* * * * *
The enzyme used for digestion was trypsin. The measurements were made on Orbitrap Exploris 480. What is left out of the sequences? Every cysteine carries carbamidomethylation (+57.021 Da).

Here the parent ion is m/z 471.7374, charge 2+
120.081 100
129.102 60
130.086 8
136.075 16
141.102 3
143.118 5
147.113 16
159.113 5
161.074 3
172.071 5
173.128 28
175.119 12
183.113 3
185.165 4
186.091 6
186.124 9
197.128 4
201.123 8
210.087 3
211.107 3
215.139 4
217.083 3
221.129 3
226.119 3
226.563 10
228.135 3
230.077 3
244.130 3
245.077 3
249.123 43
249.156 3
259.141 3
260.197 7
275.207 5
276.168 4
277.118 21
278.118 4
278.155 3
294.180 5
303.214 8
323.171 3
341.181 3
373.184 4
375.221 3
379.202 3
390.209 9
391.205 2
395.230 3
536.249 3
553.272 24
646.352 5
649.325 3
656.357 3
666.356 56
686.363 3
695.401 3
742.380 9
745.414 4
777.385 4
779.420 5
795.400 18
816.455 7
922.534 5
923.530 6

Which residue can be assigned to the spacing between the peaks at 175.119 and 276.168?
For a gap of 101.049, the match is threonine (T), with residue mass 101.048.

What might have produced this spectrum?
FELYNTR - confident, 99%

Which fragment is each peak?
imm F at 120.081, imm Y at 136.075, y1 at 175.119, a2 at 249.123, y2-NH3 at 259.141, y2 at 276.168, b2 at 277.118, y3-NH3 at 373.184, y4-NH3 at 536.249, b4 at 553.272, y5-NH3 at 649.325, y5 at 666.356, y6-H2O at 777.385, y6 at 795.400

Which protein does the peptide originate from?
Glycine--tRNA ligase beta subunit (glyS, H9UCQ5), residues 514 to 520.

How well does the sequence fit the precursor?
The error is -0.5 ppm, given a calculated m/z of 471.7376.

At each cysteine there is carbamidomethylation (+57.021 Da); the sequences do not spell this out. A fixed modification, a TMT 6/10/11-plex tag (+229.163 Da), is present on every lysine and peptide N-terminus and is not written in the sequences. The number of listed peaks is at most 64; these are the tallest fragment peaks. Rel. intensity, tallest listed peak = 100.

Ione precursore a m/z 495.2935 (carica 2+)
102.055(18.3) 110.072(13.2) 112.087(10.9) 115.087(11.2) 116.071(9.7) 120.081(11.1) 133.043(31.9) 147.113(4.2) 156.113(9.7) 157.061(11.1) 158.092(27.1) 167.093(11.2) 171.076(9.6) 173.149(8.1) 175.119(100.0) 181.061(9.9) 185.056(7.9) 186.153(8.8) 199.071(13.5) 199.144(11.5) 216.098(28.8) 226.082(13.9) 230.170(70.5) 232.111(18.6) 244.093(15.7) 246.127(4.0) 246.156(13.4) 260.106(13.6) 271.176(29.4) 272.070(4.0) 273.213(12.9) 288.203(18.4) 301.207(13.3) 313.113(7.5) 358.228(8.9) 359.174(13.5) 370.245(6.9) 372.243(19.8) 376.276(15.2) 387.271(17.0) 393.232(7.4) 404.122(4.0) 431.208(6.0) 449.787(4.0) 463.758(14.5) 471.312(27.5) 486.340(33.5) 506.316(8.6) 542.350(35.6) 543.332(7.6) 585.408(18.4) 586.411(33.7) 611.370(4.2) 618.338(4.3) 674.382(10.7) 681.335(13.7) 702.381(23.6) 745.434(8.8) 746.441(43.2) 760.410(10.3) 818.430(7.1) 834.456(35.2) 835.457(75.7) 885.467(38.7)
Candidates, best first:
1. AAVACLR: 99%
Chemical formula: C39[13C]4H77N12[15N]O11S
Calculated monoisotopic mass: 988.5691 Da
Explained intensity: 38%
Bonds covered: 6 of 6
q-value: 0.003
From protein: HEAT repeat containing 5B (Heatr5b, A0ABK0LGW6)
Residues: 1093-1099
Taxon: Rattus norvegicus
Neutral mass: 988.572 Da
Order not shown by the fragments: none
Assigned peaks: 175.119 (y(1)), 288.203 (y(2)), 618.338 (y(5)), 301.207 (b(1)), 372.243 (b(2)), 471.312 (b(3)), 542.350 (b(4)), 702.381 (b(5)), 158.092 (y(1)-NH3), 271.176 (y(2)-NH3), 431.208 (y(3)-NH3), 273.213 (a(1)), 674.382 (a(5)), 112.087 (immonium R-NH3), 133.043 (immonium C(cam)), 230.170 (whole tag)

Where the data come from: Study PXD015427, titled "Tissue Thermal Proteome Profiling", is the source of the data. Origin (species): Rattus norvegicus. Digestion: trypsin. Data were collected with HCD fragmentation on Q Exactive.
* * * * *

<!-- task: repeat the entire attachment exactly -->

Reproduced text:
The enzyme used for digestion was trypsin. The measurements were made on Orbitrap Exploris 480. What is left out of the sequences? Every cysteine carries carbamidomethylation (+57.021 Da).

Here the parent ion is m/z 471.7374, charge 2+
120.081 100
129.102 60
130.086 8
136.075 16
141.102 3
143.118 5
147.113 16
159.113 5
161.074 3
172.071 5
173.128 28
175.119 12
183.113 3
185.165 4
186.091 6
186.124 9
197.128 4
201.123 8
210.087 3
211.107 3
215.139 4
217.083 3
221.129 3
226.119 3
226.563 10
228.135 3
230.077 3
244.130 3
245.077 3
249.123 43
249.156 3
259.141 3
260.197 7
275.207 5
276.168 4
277.118 21
278.118 4
278.155 3
294.180 5
303.214 8
323.171 3
341.181 3
373.184 4
375.221 3
379.202 3
390.209 9
391.205 2
395.230 3
536.249 3
553.272 24
646.352 5
649.325 3
656.357 3
666.356 56
686.363 3
695.401 3
742.380 9
745.414 4
777.385 4
779.420 5
795.400 18
816.455 7
922.534 5
923.530 6

Which residue can be assigned to the spacing between the peaks at 175.119 and 276.168?
For a gap of 101.049, the match is threonine (T), with residue mass 101.048.

What might have produced this spectrum?
FELYNTR - confident, 99%

Which fragment is each peak?
imm F at 120.081, imm Y at 136.075, y1 at 175.119, a2 at 249.123, y2-NH3 at 259.141, y2 at 276.168, b2 at 277.118, y3-NH3 at 373.184, y4-NH3 at 536.249, b4 at 553.272, y5-NH3 at 649.325, y5 at 666.356, y6-H2O at 777.385, y6 at 795.400

Which protein does the peptide originate from?
Glycine--tRNA ligase beta subunit (glyS, H9UCQ5), residues 514 to 520.

How well does the sequence fit the precursor?
The error is -0.5 ppm, given a calculated m/z of 471.7376.

At each cysteine there is carbamidomethylation (+57.021 Da); the sequences do not spell this out. A fixed modification, a TMT 6/10/11-plex tag (+229.163 Da), is present on every lysine and peptide N-terminus and is not written in the sequences. The number of listed peaks is at most 64; these are the tallest fragment peaks. Rel. intensity, tallest listed peak = 100.

Ione precursore a m/z 495.2935 (carica 2+)
102.055(18.3) 110.072(13.2) 112.087(10.9) 115.087(11.2) 116.071(9.7) 120.081(11.1) 133.043(31.9) 147.113(4.2) 156.113(9.7) 157.061(11.1) 158.092(27.1) 167.093(11.2) 171.076(9.6) 173.149(8.1) 175.119(100.0) 181.061(9.9) 185.056(7.9) 186.153(8.8) 199.071(13.5) 199.144(11.5) 216.098(28.8) 226.082(13.9) 230.170(70.5) 232.111(18.6) 244.093(15.7) 246.127(4.0) 246.156(13.4) 260.106(13.6) 271.176(29.4) 272.070(4.0) 273.213(12.9) 288.203(18.4) 301.207(13.3) 313.113(7.5) 358.228(8.9) 359.174(13.5) 370.245(6.9) 372.243(19.8) 376.276(15.2) 387.271(17.0) 393.232(7.4) 404.122(4.0) 431.208(6.0) 449.787(4.0) 463.758(14.5) 471.312(27.5) 486.340(33.5) 506.316(8.6) 542.350(35.6) 543.332(7.6) 585.408(18.4) 586.411(33.7) 611.370(4.2) 618.338(4.3) 674.382(10.7) 681.335(13.7) 702.381(23.6) 745.434(8.8) 746.441(43.2) 760.410(10.3) 818.430(7.1) 834.456(35.2) 835.457(75.7) 885.467(38.7)
Candidates, best first:
1. AAVACLR: 99%
Chemical formula: C39[13C]4H77N12[15N]O11S
Calculated monoisotopic mass: 988.5691 Da
Explained intensity: 38%
Bonds covered: 6 of 6
q-value: 0.003
From protein: HEAT repeat containing 5B (Heatr5b, A0ABK0LGW6)
Residues: 1093-1099
Taxon: Rattus norvegicus
Neutral mass: 988.572 Da
Order not shown by the fragments: none
Assigned peaks: 175.119 (y(1)), 288.203 (y(2)), 618.338 (y(5)), 301.207 (b(1)), 372.243 (b(2)), 471.312 (b(3)), 542.350 (b(4)), 702.381 (b(5)), 158.092 (y(1)-NH3), 271.176 (y(2)-NH3), 431.208 (y(3)-NH3), 273.213 (a(1)), 674.382 (a(5)), 112.087 (immonium R-NH3), 133.043 (immonium C(cam)), 230.170 (whole tag)

Where the data come from: Study PXD015427, titled "Tissue Thermal Proteome Profiling", is the source of the data. Origin (species): Rattus norvegicus. Digestion: trypsin. Data were collected with HCD fragmentation on Q Exactive.